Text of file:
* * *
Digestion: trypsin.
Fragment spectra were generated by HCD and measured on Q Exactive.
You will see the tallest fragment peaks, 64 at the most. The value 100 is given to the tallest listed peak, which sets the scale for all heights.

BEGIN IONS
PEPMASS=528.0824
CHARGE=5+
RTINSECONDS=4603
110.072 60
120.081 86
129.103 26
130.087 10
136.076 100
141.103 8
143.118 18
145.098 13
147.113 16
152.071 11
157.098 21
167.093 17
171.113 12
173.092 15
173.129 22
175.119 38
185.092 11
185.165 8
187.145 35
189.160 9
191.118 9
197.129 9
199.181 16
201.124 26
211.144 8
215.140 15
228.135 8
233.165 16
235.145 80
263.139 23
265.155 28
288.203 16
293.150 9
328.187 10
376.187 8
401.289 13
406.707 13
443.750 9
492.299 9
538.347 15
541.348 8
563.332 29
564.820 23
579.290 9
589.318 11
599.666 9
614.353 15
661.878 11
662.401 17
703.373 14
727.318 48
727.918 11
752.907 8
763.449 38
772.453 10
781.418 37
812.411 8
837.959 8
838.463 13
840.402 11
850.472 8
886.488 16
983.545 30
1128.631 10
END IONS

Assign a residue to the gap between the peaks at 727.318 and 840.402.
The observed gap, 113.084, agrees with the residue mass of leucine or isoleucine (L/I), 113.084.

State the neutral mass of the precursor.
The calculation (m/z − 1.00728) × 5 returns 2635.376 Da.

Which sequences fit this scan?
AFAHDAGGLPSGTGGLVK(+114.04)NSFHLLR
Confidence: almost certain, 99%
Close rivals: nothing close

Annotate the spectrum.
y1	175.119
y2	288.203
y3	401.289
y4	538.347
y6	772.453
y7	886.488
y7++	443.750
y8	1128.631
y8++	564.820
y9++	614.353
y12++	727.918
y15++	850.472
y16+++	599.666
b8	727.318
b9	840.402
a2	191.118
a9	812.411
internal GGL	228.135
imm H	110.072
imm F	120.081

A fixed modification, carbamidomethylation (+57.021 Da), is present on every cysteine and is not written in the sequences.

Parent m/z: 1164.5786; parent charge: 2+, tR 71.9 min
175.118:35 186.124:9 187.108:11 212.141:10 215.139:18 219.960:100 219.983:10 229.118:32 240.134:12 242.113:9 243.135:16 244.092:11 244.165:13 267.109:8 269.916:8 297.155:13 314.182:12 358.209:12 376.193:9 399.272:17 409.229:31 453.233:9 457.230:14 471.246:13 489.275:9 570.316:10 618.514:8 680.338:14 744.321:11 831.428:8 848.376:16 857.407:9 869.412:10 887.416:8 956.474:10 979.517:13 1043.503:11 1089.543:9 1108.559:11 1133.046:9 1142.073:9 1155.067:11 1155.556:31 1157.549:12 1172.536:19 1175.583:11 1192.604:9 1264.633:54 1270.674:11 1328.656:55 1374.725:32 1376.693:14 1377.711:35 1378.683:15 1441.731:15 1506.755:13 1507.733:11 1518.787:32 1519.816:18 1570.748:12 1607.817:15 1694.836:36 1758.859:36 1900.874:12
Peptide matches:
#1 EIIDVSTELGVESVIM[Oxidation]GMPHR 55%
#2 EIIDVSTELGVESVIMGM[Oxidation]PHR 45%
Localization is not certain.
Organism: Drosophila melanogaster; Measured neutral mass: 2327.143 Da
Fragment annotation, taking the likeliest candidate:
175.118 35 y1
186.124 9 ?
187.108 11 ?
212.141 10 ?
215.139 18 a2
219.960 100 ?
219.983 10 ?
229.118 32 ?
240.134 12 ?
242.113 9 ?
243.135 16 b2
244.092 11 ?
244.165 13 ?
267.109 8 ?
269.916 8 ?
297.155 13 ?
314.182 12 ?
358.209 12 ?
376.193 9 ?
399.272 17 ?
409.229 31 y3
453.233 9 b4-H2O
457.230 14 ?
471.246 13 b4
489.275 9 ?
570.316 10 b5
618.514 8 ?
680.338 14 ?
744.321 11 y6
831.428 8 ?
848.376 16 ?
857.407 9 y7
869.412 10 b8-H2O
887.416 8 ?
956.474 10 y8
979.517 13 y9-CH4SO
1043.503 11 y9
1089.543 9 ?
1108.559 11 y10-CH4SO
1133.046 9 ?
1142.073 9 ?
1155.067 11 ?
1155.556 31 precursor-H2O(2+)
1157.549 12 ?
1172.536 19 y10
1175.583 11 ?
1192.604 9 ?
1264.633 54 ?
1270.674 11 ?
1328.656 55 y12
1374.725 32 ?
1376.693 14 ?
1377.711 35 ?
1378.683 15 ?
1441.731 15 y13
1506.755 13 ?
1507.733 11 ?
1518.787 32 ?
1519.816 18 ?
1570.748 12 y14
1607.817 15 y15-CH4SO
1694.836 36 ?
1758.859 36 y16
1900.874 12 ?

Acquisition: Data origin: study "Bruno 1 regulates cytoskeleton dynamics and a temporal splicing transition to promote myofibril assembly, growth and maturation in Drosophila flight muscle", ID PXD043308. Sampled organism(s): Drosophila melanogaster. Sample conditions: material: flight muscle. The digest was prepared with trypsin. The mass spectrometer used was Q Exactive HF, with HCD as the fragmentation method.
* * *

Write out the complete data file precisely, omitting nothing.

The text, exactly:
Digestion: trypsin.
Fragment spectra were generated by HCD and measured on Q Exactive.
You will see the tallest fragment peaks, 64 at the most. The value 100 is given to the tallest listed peak, which sets the scale for all heights.

BEGIN IONS
PEPMASS=528.0824
CHARGE=5+
RTINSECONDS=4603
110.072 60
120.081 86
129.103 26
130.087 10
136.076 100
141.103 8
143.118 18
145.098 13
147.113 16
152.071 11
157.098 21
167.093 17
171.113 12
173.092 15
173.129 22
175.119 38
185.092 11
185.165 8
187.145 35
189.160 9
191.118 9
197.129 9
199.181 16
201.124 26
211.144 8
215.140 15
228.135 8
233.165 16
235.145 80
263.139 23
265.155 28
288.203 16
293.150 9
328.187 10
376.187 8
401.289 13
406.707 13
443.750 9
492.299 9
538.347 15
541.348 8
563.332 29
564.820 23
579.290 9
589.318 11
599.666 9
614.353 15
661.878 11
662.401 17
703.373 14
727.318 48
727.918 11
752.907 8
763.449 38
772.453 10
781.418 37
812.411 8
837.959 8
838.463 13
840.402 11
850.472 8
886.488 16
983.545 30
1128.631 10
END IONS

Assign a residue to the gap between the peaks at 727.318 and 840.402.
The observed gap, 113.084, agrees with the residue mass of leucine or isoleucine (L/I), 113.084.

State the neutral mass of the precursor.
The calculation (m/z − 1.00728) × 5 returns 2635.376 Da.

Which sequences fit this scan?
AFAHDAGGLPSGTGGLVK(+114.04)NSFHLLR
Confidence: almost certain, 99%
Close rivals: nothing close

Annotate the spectrum.
y1	175.119
y2	288.203
y3	401.289
y4	538.347
y6	772.453
y7	886.488
y7++	443.750
y8	1128.631
y8++	564.820
y9++	614.353
y12++	727.918
y15++	850.472
y16+++	599.666
b8	727.318
b9	840.402
a2	191.118
a9	812.411
internal GGL	228.135
imm H	110.072
imm F	120.081

A fixed modification, carbamidomethylation (+57.021 Da), is present on every cysteine and is not written in the sequences.

Parent m/z: 1164.5786; parent charge: 2+, tR 71.9 min
175.118:35 186.124:9 187.108:11 212.141:10 215.139:18 219.960:100 219.983:10 229.118:32 240.134:12 242.113:9 243.135:16 244.092:11 244.165:13 267.109:8 269.916:8 297.155:13 314.182:12 358.209:12 376.193:9 399.272:17 409.229:31 453.233:9 457.230:14 471.246:13 489.275:9 570.316:10 618.514:8 680.338:14 744.321:11 831.428:8 848.376:16 857.407:9 869.412:10 887.416:8 956.474:10 979.517:13 1043.503:11 1089.543:9 1108.559:11 1133.046:9 1142.073:9 1155.067:11 1155.556:31 1157.549:12 1172.536:19 1175.583:11 1192.604:9 1264.633:54 1270.674:11 1328.656:55 1374.725:32 1376.693:14 1377.711:35 1378.683:15 1441.731:15 1506.755:13 1507.733:11 1518.787:32 1519.816:18 1570.748:12 1607.817:15 1694.836:36 1758.859:36 1900.874:12
Peptide matches:
#1 EIIDVSTELGVESVIM[Oxidation]GMPHR 55%
#2 EIIDVSTELGVESVIMGM[Oxidation]PHR 45%
Localization is not certain.
Organism: Drosophila melanogaster; Measured neutral mass: 2327.143 Da
Fragment annotation, taking the likeliest candidate:
175.118 35 y1
186.124 9 ?
187.108 11 ?
212.141 10 ?
215.139 18 a2
219.960 100 ?
219.983 10 ?
229.118 32 ?
240.134 12 ?
242.113 9 ?
243.135 16 b2
244.092 11 ?
244.165 13 ?
267.109 8 ?
269.916 8 ?
297.155 13 ?
314.182 12 ?
358.209 12 ?
376.193 9 ?
399.272 17 ?
409.229 31 y3
453.233 9 b4-H2O
457.230 14 ?
471.246 13 b4
489.275 9 ?
570.316 10 b5
618.514 8 ?
680.338 14 ?
744.321 11 y6
831.428 8 ?
848.376 16 ?
857.407 9 y7
869.412 10 b8-H2O
887.416 8 ?
956.474 10 y8
979.517 13 y9-CH4SO
1043.503 11 y9
1089.543 9 ?
1108.559 11 y10-CH4SO
1133.046 9 ?
1142.073 9 ?
1155.067 11 ?
1155.556 31 precursor-H2O(2+)
1157.549 12 ?
1172.536 19 y10
1175.583 11 ?
1192.604 9 ?
1264.633 54 ?
1270.674 11 ?
1328.656 55 y12
1374.725 32 ?
1376.693 14 ?
1377.711 35 ?
1378.683 15 ?
1441.731 15 y13
1506.755 13 ?
1507.733 11 ?
1518.787 32 ?
1519.816 18 ?
1570.748 12 y14
1607.817 15 y15-CH4SO
1694.836 36 ?
1758.859 36 y16
1900.874 12 ?

Acquisition: Data origin: study "Bruno 1 regulates cytoskeleton dynamics and a temporal splicing transition to promote myofibril assembly, growth and maturation in Drosophila flight muscle", ID PXD043308. Sampled organism(s): Drosophila melanogaster. Sample conditions: material: flight muscle. The digest was prepared with trypsin. The mass spectrometer used was Q Exactive HF, with HCD as the fragmentation method.